December 08, 2014|
|11 Job Search Mistakes That Can Kill Your Chances|
|Find a job faster: Post your resume on 92 job sites|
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|[Video] Secret tips to land more interviews|
Diligent job seekers spend hours creating resumes & cover letters, searching through job postings, reviewing classifieds and networking -- all in order to get an interview. Yet most of them don't know what to do when they get one! When the job market was booming it took an average of 3 interviews to get 1 job offer. Now it takes 17. The key is have a great interview, where the interviewer actually pictures you doing the job.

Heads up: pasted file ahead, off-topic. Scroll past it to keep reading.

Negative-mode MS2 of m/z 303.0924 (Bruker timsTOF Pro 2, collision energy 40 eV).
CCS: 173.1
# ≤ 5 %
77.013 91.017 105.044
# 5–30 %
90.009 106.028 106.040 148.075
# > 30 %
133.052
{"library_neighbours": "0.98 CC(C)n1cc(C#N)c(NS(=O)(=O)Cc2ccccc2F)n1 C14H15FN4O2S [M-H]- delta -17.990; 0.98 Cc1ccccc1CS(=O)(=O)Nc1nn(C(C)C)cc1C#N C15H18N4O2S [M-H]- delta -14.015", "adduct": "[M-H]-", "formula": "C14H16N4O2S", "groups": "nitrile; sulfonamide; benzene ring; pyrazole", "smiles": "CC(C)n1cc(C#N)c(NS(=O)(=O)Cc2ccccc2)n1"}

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||11 Job Search Mistakes To Avoid
By Sharon Florentine, Writer for CIO.com Covering IT Careers
"It is easy for even the savviest of job seekers to make mistakes. By learning how to navigate potential pitfalls from the outset, your job search will be more productive and yield more positive results," says Ford R. Myers, career coach, speaker and author of "Get The Job You Want, Even When No One's Hiring.
Here are the top 11 mistakes job seekers make and our experts' tips on how to avoid them.
Mistake #1: Responding Only to Online Job Postings
In general, you should be spending only a small percentage of your valuable time responding to online job postings. It's recommended to use online job search engines and job tools to help organize your job search strategy and save time. Instead, devote the bulk of your efforts on productive networking activities.
Mistake #2: Sending Unsolicited Resumes